In Nepal, you don't often see graphs as impressive as this one (below), which shows the dramatic line rise in haemodialysis sessions over the last ten years conducted at the National Kidney Centre (NKC).
The centre is a textbook example of the progress that can be made in Nepal's healthcare sector despite challenges. From humble beginnings a decade ago-with four hand-me-down dialysis machines and a single rented floor in Putalisadak, the centre now has 30 machines and accommodates nearly 1,400 haemodialysis sessions a month, and has a brand new facility with over eighty staff in Vanasthali.
The centre uses its new facility, originally intended as a hotel, efficiently. As an NGO, it runs primarily on patient fees, with technical support from a group of German organisations and individuals. Overheads are high-in addition to rent, electricity bills run to over Rs 110,000 a month, and the centre uses as much as 30,000 litres of water a day-but the cost of dialysis sessions has reduced from Rs 3,500 per three to four-hour session in 1997 to Rs 2,000 today. The centre also runs an outpatient department for people with kidney problems and follow-ups with transplant patients, and provides heavily subsidised blood and urine tests and ultrasounds. In contrast, the government-run Bir Hospital has just five working dialysis machines. The centre has also donated two dialysis machines to Nepalganj Medical College and three to Dharan's BP Koirala Health Science Institute to run on a non-profit basis.
Dr Ram Krishna Dulal, the centre's administrative director and public health specialist, says that isn't enough. "I've never seen this kind of growth," he explains. "More are being reported because of increased doctor and patient awareness, but there's also a genuine rise in the number of cases." Dulal suggests that this is largely due to increasingly unhealthy urban lifestyles that contribute to diabetes and hypertension, two major causes of chronic kidney failure. Some 2.6 million Nepalis are estimated to suffer from kidney disease, and there are over 10,000 kidney failures each year.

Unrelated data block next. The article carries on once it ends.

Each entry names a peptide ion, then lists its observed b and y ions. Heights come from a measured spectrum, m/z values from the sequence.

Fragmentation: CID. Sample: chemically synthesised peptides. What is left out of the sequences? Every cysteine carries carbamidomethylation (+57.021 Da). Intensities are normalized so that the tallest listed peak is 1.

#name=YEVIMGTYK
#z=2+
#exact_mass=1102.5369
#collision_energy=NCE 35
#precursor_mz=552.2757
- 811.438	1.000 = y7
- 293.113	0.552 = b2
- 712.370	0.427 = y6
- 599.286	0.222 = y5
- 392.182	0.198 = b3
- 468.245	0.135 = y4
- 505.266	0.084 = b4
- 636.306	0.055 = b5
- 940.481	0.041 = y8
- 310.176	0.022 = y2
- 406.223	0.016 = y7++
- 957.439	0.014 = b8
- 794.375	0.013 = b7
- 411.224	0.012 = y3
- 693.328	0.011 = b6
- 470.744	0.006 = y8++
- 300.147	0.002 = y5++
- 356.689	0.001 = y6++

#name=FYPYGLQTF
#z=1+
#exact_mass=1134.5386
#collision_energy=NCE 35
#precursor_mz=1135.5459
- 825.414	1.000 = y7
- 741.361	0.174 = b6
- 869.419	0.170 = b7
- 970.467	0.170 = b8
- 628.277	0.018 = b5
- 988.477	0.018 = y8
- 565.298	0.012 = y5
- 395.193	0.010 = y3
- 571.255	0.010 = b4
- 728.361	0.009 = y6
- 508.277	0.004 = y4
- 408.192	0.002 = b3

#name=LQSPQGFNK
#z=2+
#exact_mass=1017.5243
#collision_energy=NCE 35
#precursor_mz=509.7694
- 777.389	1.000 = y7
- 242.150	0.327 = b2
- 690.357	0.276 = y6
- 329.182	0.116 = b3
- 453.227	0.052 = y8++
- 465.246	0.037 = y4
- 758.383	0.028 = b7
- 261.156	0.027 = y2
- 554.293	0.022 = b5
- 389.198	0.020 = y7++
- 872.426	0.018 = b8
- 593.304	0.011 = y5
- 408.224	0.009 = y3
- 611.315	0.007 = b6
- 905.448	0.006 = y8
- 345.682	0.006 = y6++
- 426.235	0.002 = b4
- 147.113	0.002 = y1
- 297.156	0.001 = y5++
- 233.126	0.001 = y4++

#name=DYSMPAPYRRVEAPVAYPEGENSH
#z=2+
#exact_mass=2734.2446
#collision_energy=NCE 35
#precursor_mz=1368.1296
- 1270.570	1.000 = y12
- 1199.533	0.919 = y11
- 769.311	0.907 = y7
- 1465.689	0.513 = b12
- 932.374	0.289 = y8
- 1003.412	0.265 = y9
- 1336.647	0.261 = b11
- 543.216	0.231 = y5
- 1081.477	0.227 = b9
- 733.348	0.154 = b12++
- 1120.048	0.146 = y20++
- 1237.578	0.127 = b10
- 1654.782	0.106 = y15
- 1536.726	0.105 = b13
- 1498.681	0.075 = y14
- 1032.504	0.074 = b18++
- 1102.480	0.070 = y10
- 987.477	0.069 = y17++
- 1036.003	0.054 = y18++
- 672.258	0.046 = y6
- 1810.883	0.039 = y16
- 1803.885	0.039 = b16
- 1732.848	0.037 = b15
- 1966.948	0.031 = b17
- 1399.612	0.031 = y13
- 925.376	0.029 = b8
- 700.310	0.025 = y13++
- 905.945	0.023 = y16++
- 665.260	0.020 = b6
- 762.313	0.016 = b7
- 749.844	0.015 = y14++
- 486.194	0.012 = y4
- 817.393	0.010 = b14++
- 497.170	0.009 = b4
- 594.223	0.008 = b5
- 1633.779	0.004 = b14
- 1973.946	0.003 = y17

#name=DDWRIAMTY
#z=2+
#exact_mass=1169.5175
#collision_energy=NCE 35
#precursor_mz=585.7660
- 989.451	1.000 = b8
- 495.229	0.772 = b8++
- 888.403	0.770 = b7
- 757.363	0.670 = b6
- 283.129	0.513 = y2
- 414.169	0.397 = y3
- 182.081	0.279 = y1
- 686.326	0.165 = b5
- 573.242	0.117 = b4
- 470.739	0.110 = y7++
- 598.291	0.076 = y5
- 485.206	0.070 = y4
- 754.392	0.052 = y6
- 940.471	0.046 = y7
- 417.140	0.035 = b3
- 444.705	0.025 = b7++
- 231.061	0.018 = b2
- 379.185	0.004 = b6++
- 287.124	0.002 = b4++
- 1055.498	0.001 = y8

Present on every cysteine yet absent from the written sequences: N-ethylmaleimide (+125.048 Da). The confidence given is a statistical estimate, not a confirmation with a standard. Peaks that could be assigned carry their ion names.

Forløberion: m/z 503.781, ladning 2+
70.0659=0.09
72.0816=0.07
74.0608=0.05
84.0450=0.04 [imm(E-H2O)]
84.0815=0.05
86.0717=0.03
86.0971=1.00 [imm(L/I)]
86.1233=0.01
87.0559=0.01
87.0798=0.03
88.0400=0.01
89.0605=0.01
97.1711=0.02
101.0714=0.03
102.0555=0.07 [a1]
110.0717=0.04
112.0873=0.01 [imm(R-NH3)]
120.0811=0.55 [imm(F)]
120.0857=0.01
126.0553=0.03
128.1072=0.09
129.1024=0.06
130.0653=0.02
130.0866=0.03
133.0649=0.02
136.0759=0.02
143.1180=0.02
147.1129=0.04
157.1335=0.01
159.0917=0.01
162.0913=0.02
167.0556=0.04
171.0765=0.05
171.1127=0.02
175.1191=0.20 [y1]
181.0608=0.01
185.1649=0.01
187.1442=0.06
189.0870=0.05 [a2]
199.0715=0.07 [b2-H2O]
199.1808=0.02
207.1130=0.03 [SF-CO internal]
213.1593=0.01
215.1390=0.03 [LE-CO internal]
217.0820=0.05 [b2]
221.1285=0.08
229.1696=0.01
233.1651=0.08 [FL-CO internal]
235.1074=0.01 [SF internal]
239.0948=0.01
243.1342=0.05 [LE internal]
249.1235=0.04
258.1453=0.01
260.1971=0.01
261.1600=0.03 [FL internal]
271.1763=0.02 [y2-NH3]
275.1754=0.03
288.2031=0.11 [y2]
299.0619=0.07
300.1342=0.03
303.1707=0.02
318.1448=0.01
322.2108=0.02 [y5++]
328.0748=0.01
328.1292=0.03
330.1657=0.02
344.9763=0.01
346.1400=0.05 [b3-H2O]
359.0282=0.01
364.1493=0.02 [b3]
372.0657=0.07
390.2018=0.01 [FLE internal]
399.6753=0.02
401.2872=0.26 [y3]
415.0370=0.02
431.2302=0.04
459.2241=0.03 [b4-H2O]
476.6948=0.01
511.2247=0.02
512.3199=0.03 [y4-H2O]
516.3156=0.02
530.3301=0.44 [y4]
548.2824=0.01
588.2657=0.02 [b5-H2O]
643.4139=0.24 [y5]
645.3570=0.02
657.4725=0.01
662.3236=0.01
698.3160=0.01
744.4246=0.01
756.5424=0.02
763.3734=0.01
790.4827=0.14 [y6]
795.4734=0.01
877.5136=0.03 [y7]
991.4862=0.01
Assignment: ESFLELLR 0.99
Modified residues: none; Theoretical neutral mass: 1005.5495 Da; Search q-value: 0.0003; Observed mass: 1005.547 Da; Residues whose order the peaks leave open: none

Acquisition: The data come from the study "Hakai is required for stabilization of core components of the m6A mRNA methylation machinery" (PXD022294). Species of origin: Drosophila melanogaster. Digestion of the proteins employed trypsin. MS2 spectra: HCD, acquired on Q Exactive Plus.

Rather than expanding further, the centre plans to instead spread prevention messages and support centres outside Kathmandu. As the centre's chief nephrologist Dr Rishi Kumar Kafle points out, even the best dialysis facilities are essentially a stopgap. Kidney failure is untreatable, and patients usually need dialysis twice a week to filter blood and remove extra fluid and toxins. This means that even though there are months where NKC conducts over 1,300 dialysis sessions, they're still seeing less than 200 patients. It also means these patients are paying over Rs 210,000 a year for dialysis, just to survive. Lab tests, hormone injections, and medicine for secondary illnesses can double that cost.
"Transplants are the best option," says Kafle, "most people can't support lifetime dialysis, and transplants allow them to become fully productive members of society." The centre, on average, refers two patients for transplants in India every week. Though the procedure is expensive-between Rs 700,000 to Rs 800,000 plus expensive post-op immunosuppresants-the greatly improved quality of life and ability to live without dialysis makes in worthwhile.
The next logical step, say Kafle and Dulal, is to start doing transplants in Nepal. "I'm confident we are competent to do transplants," Kafle says. None of the attempts so far have been successful, but he argues that the major obstacles are more bureaucratic and legal than technical. The Nepali 'Transplant Act' puts doctors at risk of hefty fines and jail time if a patient dies.
Until legislation changes, for patients like 28-year-old former policeman Ramesh Poudel, survival is the focus. A transplant seems unlikely and he's been on dialysis for six years now. He lives alone in Samakhusi and makes the stressful trip to the National Kidney Centre twice a week. "Well, I'm still alive," he says, lying still as tubes of blood run between him and the dialysis machine.